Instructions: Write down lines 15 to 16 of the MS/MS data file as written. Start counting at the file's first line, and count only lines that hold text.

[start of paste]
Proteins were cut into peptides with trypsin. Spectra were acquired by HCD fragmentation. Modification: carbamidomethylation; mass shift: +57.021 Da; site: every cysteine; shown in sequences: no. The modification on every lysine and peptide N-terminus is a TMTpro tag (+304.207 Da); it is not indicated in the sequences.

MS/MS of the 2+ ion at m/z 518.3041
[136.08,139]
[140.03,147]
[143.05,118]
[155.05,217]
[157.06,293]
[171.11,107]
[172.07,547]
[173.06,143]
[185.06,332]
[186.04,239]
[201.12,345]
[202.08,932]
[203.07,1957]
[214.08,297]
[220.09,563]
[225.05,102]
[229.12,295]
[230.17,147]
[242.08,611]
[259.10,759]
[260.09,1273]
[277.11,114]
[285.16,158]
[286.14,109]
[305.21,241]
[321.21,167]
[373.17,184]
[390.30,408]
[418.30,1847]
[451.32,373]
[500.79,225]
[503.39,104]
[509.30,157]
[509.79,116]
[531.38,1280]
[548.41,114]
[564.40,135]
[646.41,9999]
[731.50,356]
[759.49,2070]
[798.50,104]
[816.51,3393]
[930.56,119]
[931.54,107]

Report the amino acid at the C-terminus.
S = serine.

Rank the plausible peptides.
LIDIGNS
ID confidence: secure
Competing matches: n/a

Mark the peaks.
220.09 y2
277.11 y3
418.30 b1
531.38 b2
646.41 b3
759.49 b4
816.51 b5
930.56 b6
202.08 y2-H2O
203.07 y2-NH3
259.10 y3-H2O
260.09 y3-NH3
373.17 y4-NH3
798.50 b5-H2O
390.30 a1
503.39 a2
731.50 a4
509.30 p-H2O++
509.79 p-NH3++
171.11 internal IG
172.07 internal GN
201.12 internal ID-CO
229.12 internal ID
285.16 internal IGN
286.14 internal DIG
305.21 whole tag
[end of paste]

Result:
[203.07,1957]
[214.08,297]